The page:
Where Can You Skijor?
There are plenty places to take skijoring lessons around the U.S. and Europe. Of the horse-pulled variety, Montana’s Resort at Paws Up offers hour-long sessions for $200 a person on a groomed course. Also in Montana, Triple Creek Ranch offers skijoring for guests of the resort of all skill levels, equipment included. In the French Alps, the Ranch El Colorado offers skijoring lessons with pricing options ranging from 27 to 145 euros ($33 to $175). In the case of all three resorts, they provide the horses.
If your own canine companion is up for the challenge, Colorado’s High Country Dogs offers group clinics for dog-pulled skijoring at the Devil’s Thumb Ranch three times a season; $45 if you bring your own equipment and $85 if you rent. (The first of this year’s has passed, but the next clinics are Feb. 4 and March 4.) In Minnesota, the Loppet Foundation offers severalgroup clinics each winter season in Theodore Wirth Park; the price is $40 per human/pet pair, which includes harness gear but not ski rental.
Those with a little experience under their belt might want to consider a race. The City of Lakes Loppet Festival, which this year is spread over two weekends in late Jan. and early Feb. in Minneapolis, hosts one- and two-dog races for skijorers of all skill levels. For horses, there’s the Skijoring Utah competition coming up Feb. 2 and 3 and the Jackson Hole Skijoring races on Feb. 10 and 11.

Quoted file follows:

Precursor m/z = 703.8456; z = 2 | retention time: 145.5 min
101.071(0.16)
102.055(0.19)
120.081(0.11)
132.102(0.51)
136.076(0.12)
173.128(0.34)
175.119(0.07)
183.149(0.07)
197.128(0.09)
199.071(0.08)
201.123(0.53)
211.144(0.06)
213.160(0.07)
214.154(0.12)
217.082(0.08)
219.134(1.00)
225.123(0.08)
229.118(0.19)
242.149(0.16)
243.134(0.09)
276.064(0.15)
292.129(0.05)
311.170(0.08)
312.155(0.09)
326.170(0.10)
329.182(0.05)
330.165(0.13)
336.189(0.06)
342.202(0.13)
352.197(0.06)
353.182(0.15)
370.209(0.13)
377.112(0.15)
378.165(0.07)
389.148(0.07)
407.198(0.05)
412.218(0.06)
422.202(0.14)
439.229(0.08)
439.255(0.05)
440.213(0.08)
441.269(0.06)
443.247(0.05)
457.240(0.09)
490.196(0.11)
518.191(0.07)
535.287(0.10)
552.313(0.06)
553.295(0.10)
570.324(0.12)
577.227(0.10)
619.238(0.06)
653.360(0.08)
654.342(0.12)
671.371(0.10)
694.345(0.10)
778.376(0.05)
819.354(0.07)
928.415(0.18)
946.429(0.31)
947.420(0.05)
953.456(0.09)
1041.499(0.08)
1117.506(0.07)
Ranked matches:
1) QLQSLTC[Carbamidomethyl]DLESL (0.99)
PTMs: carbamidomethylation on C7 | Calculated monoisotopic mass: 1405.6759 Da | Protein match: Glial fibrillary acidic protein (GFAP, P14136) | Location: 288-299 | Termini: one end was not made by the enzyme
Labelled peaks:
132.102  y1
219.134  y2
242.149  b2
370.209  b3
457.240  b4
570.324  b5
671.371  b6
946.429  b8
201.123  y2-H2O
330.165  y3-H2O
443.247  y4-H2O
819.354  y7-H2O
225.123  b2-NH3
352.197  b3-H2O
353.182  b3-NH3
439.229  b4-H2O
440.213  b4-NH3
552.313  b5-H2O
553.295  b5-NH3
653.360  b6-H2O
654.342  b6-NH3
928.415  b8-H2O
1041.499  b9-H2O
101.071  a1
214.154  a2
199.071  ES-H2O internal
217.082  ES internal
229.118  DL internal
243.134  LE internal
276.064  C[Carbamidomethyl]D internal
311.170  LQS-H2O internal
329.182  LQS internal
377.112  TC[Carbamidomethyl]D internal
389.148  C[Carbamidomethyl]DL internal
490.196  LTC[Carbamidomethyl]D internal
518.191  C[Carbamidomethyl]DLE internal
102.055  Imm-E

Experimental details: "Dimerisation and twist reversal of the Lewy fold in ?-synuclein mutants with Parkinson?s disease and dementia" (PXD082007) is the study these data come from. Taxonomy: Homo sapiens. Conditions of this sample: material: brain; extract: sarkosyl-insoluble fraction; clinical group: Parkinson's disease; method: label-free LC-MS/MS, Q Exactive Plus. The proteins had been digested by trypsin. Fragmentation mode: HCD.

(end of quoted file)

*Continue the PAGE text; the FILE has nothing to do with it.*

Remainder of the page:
If you’re interested in foregoing lessons and going straight into skijoring yourself, Taylor suggests going the dog route. The barrier to entry is much lower—dogs don’t need as much specialized equipment as horses—and if there’s enough snow on the ground to cross-country ski on and Fido is game, you can skijor practically anywhere. (Generally, parks that allow dogs in summer will allow skijoring in winter.)
If you’re being pulled by a horse, skijoring often requires full downhill skis, boots, and bindings. “You need the edges for the turns,” said Jackie Kecskes, the horse manager at the Resort at Paws Up. “People are surprised by that, but you really need to be strapped in.” If you’re being pulled by a dog, classic cross-country, touring, or backcountry skis can be used.
In addition to ski gear, you’ll also need harnesses and a towline; they’re slightly different depending on whether you’re skijoring with a dog or a horse. With dogs, you’re usually strapped into a belt connected to the animal, but not so with a horse; instead skijorers hold on to specialized harnesses or ropes attached to the horse’s saddle.
Other than that, you’ll require heat-insulating clothing, your wits, and a good sense of humor if—or rather, when—you fall down.
Skijoring Tips for Beginners
Horse skijorers should be comfortable sitting in a squat for two to three minutes at a time, which Kecskes said the sport often requires. Practice beforehand to gauge your ability. Also, you’ll want to pay attention to your rope work: “Watch the slack in your rope, you always want it to be taut,” she said. Although the distance between horse and skijorer can be great, there needs to be tension in the rope, otherwise when the horse moves forward suddenly you’ll be jerked violently along with it.
She also warned prospective skijorers to resist thinking about the sport purely in terms of photo-op potential. “When you strap into those skis and hold on that rope, your first thought is ‘How do I stay upright?’ and not ‘How do I look on these skis.’”
For those skijoring with dogs, Taylor said that the most important thing is to make sure your pup is adept in following commands.
“If you’ve got that down, you can skijor as a team,” he said. Dogs might be an easier way into skijoring than horses, which require more planning, he continued. “Skijoring with a dog is really an opportunity that exists for anyone, anywhere—you can skijor with your dog in the middle of Minneapolis tonight.”